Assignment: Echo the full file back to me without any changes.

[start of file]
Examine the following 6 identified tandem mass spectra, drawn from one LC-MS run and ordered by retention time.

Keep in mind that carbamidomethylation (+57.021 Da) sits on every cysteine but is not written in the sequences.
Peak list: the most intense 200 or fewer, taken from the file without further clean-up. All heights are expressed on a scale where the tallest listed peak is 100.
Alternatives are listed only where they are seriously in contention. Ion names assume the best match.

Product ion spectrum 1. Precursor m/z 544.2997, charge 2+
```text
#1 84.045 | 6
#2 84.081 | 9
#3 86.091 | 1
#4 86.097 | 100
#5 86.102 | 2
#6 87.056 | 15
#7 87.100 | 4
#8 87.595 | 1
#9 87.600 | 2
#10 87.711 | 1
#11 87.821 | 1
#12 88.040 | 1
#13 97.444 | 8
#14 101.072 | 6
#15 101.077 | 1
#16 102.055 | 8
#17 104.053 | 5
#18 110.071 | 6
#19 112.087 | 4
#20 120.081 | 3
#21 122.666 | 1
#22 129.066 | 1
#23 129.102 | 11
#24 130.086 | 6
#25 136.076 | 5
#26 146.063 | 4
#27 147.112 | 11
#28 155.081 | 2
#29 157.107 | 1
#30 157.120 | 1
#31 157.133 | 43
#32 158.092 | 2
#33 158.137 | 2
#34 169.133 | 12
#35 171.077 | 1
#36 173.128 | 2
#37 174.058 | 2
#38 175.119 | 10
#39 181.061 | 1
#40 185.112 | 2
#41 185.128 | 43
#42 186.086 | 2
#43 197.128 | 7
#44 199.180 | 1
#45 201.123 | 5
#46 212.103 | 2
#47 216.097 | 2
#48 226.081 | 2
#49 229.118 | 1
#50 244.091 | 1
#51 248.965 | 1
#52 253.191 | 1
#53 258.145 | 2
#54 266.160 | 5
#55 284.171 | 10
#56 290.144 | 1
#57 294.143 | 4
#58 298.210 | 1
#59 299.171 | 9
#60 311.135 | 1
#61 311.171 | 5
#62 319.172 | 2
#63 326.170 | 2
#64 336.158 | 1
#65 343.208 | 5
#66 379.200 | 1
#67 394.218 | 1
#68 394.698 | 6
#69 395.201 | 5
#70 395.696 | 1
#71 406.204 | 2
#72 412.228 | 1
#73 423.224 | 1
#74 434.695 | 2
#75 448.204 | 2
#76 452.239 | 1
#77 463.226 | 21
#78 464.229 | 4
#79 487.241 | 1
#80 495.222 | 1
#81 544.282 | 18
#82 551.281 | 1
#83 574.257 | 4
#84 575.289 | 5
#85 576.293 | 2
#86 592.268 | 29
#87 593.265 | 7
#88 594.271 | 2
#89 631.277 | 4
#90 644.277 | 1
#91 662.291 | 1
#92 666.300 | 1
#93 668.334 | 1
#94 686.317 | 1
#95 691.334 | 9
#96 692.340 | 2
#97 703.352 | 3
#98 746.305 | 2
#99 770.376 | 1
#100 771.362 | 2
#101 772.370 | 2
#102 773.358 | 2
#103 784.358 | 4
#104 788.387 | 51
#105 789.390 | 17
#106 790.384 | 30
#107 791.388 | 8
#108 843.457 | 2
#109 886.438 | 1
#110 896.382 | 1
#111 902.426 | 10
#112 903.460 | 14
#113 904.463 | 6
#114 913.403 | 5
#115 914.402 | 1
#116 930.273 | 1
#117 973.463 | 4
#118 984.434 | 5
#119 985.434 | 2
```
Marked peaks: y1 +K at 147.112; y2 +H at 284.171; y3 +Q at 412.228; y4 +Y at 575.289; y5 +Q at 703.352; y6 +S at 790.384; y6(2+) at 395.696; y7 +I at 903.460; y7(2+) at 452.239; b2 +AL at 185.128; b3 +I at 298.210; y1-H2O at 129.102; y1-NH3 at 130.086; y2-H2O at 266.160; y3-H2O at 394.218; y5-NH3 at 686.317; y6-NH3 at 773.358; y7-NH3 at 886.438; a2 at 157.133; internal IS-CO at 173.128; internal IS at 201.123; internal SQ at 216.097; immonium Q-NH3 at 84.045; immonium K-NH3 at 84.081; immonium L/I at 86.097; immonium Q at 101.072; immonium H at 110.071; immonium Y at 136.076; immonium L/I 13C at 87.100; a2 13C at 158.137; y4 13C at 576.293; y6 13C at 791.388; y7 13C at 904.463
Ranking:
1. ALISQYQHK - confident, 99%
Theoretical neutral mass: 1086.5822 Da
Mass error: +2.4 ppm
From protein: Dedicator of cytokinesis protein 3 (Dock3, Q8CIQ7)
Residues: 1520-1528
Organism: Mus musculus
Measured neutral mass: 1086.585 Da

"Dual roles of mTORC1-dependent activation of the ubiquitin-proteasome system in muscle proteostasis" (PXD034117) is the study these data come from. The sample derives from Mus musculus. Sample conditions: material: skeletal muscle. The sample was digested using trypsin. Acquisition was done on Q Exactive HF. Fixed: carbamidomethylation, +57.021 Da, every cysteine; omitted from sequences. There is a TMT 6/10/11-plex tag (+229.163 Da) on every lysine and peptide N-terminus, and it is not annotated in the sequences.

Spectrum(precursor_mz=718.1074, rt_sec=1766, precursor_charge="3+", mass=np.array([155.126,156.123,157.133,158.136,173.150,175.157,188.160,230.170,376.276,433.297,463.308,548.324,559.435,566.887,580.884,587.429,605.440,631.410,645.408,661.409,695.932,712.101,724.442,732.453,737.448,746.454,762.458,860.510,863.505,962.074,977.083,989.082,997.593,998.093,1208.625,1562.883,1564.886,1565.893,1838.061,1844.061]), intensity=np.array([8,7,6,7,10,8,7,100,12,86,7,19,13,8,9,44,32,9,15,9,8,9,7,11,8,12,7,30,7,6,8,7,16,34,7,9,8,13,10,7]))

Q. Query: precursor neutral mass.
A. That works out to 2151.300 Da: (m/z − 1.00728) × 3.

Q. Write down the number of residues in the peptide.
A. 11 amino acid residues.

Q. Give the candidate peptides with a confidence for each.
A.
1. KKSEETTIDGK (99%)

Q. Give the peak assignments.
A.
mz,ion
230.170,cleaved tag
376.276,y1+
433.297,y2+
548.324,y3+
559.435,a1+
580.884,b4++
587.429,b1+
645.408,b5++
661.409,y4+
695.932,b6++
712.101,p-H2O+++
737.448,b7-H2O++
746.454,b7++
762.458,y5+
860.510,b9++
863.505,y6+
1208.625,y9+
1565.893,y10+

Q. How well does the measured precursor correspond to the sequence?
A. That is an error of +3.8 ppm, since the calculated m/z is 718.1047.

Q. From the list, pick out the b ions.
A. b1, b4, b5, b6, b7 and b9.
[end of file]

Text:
Examine the following 6 identified tandem mass spectra, drawn from one LC-MS run and ordered by retention time.

Keep in mind that carbamidomethylation (+57.021 Da) sits on every cysteine but is not written in the sequences.
Peak list: the most intense 200 or fewer, taken from the file without further clean-up. All heights are expressed on a scale where the tallest listed peak is 100.
Alternatives are listed only where they are seriously in contention. Ion names assume the best match.

Product ion spectrum 1. Precursor m/z 544.2997, charge 2+
```text
#1 84.045 | 6
#2 84.081 | 9
#3 86.091 | 1
#4 86.097 | 100
#5 86.102 | 2
#6 87.056 | 15
#7 87.100 | 4
#8 87.595 | 1
#9 87.600 | 2
#10 87.711 | 1
#11 87.821 | 1
#12 88.040 | 1
#13 97.444 | 8
#14 101.072 | 6
#15 101.077 | 1
#16 102.055 | 8
#17 104.053 | 5
#18 110.071 | 6
#19 112.087 | 4
#20 120.081 | 3
#21 122.666 | 1
#22 129.066 | 1
#23 129.102 | 11
#24 130.086 | 6
#25 136.076 | 5
#26 146.063 | 4
#27 147.112 | 11
#28 155.081 | 2
#29 157.107 | 1
#30 157.120 | 1
#31 157.133 | 43
#32 158.092 | 2
#33 158.137 | 2
#34 169.133 | 12
#35 171.077 | 1
#36 173.128 | 2
#37 174.058 | 2
#38 175.119 | 10
#39 181.061 | 1
#40 185.112 | 2
#41 185.128 | 43
#42 186.086 | 2
#43 197.128 | 7
#44 199.180 | 1
#45 201.123 | 5
#46 212.103 | 2
#47 216.097 | 2
#48 226.081 | 2
#49 229.118 | 1
#50 244.091 | 1
#51 248.965 | 1
#52 253.191 | 1
#53 258.145 | 2
#54 266.160 | 5
#55 284.171 | 10
#56 290.144 | 1
#57 294.143 | 4
#58 298.210 | 1
#59 299.171 | 9
#60 311.135 | 1
#61 311.171 | 5
#62 319.172 | 2
#63 326.170 | 2
#64 336.158 | 1
#65 343.208 | 5
#66 379.200 | 1
#67 394.218 | 1
#68 394.698 | 6
#69 395.201 | 5
#70 395.696 | 1
#71 406.204 | 2
#72 412.228 | 1
#73 423.224 | 1
#74 434.695 | 2
#75 448.204 | 2
#76 452.239 | 1
#77 463.226 | 21
#78 464.229 | 4
#79 487.241 | 1
#80 495.222 | 1
#81 544.282 | 18
#82 551.281 | 1
#83 574.257 | 4
#84 575.289 | 5
#85 576.293 | 2
#86 592.268 | 29
#87 593.265 | 7
#88 594.271 | 2
#89 631.277 | 4
#90 644.277 | 1
#91 662.291 | 1
#92 666.300 | 1
#93 668.334 | 1
#94 686.317 | 1
#95 691.334 | 9
#96 692.340 | 2
#97 703.352 | 3
#98 746.305 | 2
#99 770.376 | 1
#100 771.362 | 2
#101 772.370 | 2
#102 773.358 | 2
#103 784.358 | 4
#104 788.387 | 51
#105 789.390 | 17
#106 790.384 | 30
#107 791.388 | 8
#108 843.457 | 2
#109 886.438 | 1
#110 896.382 | 1
#111 902.426 | 10
#112 903.460 | 14
#113 904.463 | 6
#114 913.403 | 5
#115 914.402 | 1
#116 930.273 | 1
#117 973.463 | 4
#118 984.434 | 5
#119 985.434 | 2
```
Marked peaks: y1 +K at 147.112; y2 +H at 284.171; y3 +Q at 412.228; y4 +Y at 575.289; y5 +Q at 703.352; y6 +S at 790.384; y6(2+) at 395.696; y7 +I at 903.460; y7(2+) at 452.239; b2 +AL at 185.128; b3 +I at 298.210; y1-H2O at 129.102; y1-NH3 at 130.086; y2-H2O at 266.160; y3-H2O at 394.218; y5-NH3 at 686.317; y6-NH3 at 773.358; y7-NH3 at 886.438; a2 at 157.133; internal IS-CO at 173.128; internal IS at 201.123; internal SQ at 216.097; immonium Q-NH3 at 84.045; immonium K-NH3 at 84.081; immonium L/I at 86.097; immonium Q at 101.072; immonium H at 110.071; immonium Y at 136.076; immonium L/I 13C at 87.100; a2 13C at 158.137; y4 13C at 576.293; y6 13C at 791.388; y7 13C at 904.463
Ranking:
1. ALISQYQHK - confident, 99%
Theoretical neutral mass: 1086.5822 Da
Mass error: +2.4 ppm
From protein: Dedicator of cytokinesis protein 3 (Dock3, Q8CIQ7)
Residues: 1520-1528
Organism: Mus musculus
Measured neutral mass: 1086.585 Da

"Dual roles of mTORC1-dependent activation of the ubiquitin-proteasome system in muscle proteostasis" (PXD034117) is the study these data come from. The sample derives from Mus musculus. Sample conditions: material: skeletal muscle. The sample was digested using trypsin. Acquisition was done on Q Exactive HF. Fixed: carbamidomethylation, +57.021 Da, every cysteine; omitted from sequences. There is a TMT 6/10/11-plex tag (+229.163 Da) on every lysine and peptide N-terminus, and it is not annotated in the sequences.

Spectrum(precursor_mz=718.1074, rt_sec=1766, precursor_charge="3+", mass=np.array([155.126,156.123,157.133,158.136,173.150,175.157,188.160,230.170,376.276,433.297,463.308,548.324,559.435,566.887,580.884,587.429,605.440,631.410,645.408,661.409,695.932,712.101,724.442,732.453,737.448,746.454,762.458,860.510,863.505,962.074,977.083,989.082,997.593,998.093,1208.625,1562.883,1564.886,1565.893,1838.061,1844.061]), intensity=np.array([8,7,6,7,10,8,7,100,12,86,7,19,13,8,9,44,32,9,15,9,8,9,7,11,8,12,7,30,7,6,8,7,16,34,7,9,8,13,10,7]))

Q. Query: precursor neutral mass.
A. That works out to 2151.300 Da: (m/z − 1.00728) × 3.

Q. Write down the number of residues in the peptide.
A. 11 amino acid residues.

Q. Give the candidate peptides with a confidence for each.
A.
1. KKSEETTIDGK (99%)

Q. Give the peak assignments.
A.
mz,ion
230.170,cleaved tag
376.276,y1+
433.297,y2+
548.324,y3+
559.435,a1+
580.884,b4++
587.429,b1+
645.408,b5++
661.409,y4+
695.932,b6++
712.101,p-H2O+++
737.448,b7-H2O++
746.454,b7++
762.458,y5+
860.510,b9++
863.505,y6+
1208.625,y9+
1565.893,y10+

Q. How well does the measured precursor correspond to the sequence?
A. That is an error of +3.8 ppm, since the calculated m/z is 718.1047.

Q. From the list, pick out the b ions.
A. b1, b4, b5, b6, b7 and b9.